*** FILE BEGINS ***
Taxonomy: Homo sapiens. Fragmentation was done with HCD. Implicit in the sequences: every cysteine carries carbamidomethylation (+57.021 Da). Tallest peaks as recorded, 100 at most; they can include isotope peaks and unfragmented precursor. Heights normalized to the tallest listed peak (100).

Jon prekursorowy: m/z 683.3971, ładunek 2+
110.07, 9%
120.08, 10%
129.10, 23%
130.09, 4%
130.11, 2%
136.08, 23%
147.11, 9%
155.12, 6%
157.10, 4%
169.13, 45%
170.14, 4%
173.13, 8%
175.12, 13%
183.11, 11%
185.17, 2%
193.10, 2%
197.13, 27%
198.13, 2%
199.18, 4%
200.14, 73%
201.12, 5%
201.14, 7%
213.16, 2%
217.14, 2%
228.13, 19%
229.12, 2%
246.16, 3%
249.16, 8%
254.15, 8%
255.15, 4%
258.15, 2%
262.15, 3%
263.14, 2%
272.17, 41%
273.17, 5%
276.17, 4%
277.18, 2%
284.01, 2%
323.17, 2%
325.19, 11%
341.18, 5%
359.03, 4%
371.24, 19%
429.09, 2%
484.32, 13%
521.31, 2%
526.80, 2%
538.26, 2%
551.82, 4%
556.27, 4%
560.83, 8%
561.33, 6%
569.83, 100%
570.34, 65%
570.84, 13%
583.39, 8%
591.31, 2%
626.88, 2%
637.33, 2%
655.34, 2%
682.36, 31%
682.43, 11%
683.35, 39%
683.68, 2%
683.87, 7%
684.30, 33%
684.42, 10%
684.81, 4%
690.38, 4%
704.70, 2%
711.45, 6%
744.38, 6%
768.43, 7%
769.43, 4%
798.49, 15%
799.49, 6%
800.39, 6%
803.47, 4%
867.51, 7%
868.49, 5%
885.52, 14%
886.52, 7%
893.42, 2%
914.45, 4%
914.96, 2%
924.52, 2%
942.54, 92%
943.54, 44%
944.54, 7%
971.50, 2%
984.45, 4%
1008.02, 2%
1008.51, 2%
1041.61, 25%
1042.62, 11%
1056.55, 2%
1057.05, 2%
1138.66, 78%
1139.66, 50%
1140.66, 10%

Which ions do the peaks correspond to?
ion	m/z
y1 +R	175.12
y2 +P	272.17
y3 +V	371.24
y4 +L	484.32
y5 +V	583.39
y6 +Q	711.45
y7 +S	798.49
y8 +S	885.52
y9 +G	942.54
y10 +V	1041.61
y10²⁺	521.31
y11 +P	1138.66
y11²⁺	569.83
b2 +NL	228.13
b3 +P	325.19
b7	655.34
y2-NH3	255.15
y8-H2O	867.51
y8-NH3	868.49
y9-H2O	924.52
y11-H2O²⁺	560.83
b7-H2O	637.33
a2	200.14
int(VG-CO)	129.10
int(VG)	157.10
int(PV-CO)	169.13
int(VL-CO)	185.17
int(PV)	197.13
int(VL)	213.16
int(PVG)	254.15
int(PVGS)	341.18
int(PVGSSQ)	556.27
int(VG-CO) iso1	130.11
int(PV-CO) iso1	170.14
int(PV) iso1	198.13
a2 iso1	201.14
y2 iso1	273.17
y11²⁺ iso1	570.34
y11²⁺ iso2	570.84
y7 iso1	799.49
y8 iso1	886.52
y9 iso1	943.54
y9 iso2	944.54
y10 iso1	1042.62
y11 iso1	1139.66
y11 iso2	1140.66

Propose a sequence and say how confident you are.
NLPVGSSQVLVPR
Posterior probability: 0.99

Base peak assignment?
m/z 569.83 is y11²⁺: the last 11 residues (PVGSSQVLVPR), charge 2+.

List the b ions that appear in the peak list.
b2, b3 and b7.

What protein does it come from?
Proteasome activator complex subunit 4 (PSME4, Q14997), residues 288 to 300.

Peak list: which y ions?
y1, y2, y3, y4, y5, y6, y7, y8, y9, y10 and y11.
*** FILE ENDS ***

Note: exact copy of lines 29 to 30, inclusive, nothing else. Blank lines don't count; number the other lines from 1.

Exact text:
246.16, 3%
249.16, 8%